A multi-ethnic peace march demonstrates against the occupation of Brooklyn. As the march is getting under way Hubbard and Haddad arrive at the meeting place, but Bridger and Samir have already left. Samir reveals to Bridger that he constitutes the final cell while in another sense he says, “there will never be a last cell.” He straps a bomb to his body which he intends to detonate among the marchers. Hubbard and Haddad arrive in time to stop him from leaving, but Samir shoots Bridger in the stomach as she struggles to stop him. Hubbard kills Samir, but despite their best efforts he and Haddad can only watch as Bridger succumbs to her wounds after managing to recite certain lines of the second half of The Lord’s Prayer and concluding with “Insha’Allah” – the Arabic phrase “God Willing.” Hubbard, Haddad, and other FBI agents raid Devereaux’s headquarters to arrest him for the torture and murder of Husseini, as well as his role in kidnapping the Sheikh in violation of the Logan Act. Devereaux insists that under the War Powers Resolution the authority vested in him by the president supersedes that of the court which issued the arrest warrant. He then commands his soldiers to aim their guns at the agents, resulting in a tense standoff. Hubbard reminds Devereaux that the civil liberties and human rights which he took from Husseini are what all his predecessors have fought and died for. Devereaux finally submits and is arrested. Martial law ends, and the detainees, including Haddad’s son, are freed.MV5BZGE4NDIzYzEtZjIwZi00ZDk5LWFiMDQtOGU1YjhkODNhYmExXkEyXkFqcGdeQXVyMjUyNDk2ODc@._V1_
Highly recommended, at least if you want more than just action and drama and enjoy thought-provoking stories.

REVIEW: ARGO

 CAST

Ben Affleck (Batman V Superman)
Bryan Cranston (Godzilla)
Alan Arkin (Get Smart)
John Goodman (10 Cloverfield lane)
Victor Garber (Legends of Tomorrow)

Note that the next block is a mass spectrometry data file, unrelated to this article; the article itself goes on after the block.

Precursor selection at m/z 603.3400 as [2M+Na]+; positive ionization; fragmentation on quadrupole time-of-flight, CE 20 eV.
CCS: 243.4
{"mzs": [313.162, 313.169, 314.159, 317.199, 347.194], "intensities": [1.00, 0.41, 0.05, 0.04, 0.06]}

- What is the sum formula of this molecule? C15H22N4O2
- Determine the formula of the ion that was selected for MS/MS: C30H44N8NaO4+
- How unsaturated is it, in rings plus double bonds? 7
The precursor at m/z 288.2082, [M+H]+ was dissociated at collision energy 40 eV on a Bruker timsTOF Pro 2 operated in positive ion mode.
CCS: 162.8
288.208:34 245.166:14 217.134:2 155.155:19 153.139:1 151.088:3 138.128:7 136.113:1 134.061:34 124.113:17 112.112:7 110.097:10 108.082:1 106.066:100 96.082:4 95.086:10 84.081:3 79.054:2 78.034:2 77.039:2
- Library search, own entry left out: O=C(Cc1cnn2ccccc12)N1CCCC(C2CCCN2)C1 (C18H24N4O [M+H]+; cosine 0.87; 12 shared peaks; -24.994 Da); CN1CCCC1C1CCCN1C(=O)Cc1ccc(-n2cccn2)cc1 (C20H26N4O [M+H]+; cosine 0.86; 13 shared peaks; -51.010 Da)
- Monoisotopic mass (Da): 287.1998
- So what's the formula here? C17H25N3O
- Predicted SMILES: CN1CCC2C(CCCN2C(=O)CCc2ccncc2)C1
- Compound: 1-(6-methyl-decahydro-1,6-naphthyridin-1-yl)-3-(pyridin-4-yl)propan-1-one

Tate Donovan (Shooter)
Clea DuVall (The Lizzie Borden Chronicles)
Scoot McNairy (Monsters)
Kerry Bishe (Red State)
Kyle Chandler (Super 8)
Zeljko Ivanek (Heroes)
Chris Messina (Devil)
Titus Welliver (Lost)
Keith Szarabajka (The Dark Knight)
Bob Gunton (Dardevil TV)
Richard Kind (Gotham)
Karina Logue (Bates Motel)
John Boyd (Bones)
Michael Parks (Django Unchained)
Adrienne Barbeau (Swamp Thing)
Tom Lenk (Buffy)
Nelson Franklin (New Girl)
Lindsey Ginter (S.W.A.T.)
Rory Cochrane (Empire Records)
Matthew Glave (The Wedding Singer)
Michael Cassidy (Batman V Superman)
Barry Livingston (The Social Network)
Michael Chieffo (Roswell)
Taylor Schilling (The Lucky One)
Philip Baker Hall (Hard Eight)

hqdefaultAfter Iranian militants stormed and took control of the U.S. Embassy in Tehran in November 1979 taking 56 Americans as hostages, six Americans managed to get away and took refuge in the home of the Canadian Ambassador. After two months of the Canadians putting their lives on the line everyday, the CIA and the US State Department try to come up with a plan to get their people out.Ben Affleck in Argo (2012)Tony Mendez is a specialist who proposes that they pose as a Canadian film crew scouting locations for a science fiction movie called Argo. Using Hollywood connections, Mendez creates a back story for the movie – ads in Variety, casting calls, inviting he media to a production launch – and then heads off to Iran to lead the six Americans out. When I first heard this film was being made, I had no education on the history of the movie, all I knew is that is was a true story based on something political in the middle east, with a really strange title.Affleck once again proves just how good of an actor her is in Hollywood and the way he mixes comedy with intense drama is wonderful. Some scenes are just genius, like the scene where there is a rehearsal, and the captives are treated to a pseudo execution, and then Affleck showing us that both sides can put on a show.Arkin And Goodman are the brilliant comic relief, and whenever they are on screen, the tension is ever so slightly lifted and relief sets in, apart from one scene involving a phone. Affleck, considering he is the director, is really restraint in this movie, and plays it down, whilst the rest of the cast go for it, and it’s to his credit, as it shows that his character has a lot riding on this. It never lets up on tension, even when the six are enjoying their final meal, there is a sense that the door could be broken down at any second.The final third is genuinely edge of your seat stuff. All in all, it’s a wonderful movie, a perfect antidote to some of the dross movies that get dumped on us around the time of year, and really worthy of your attention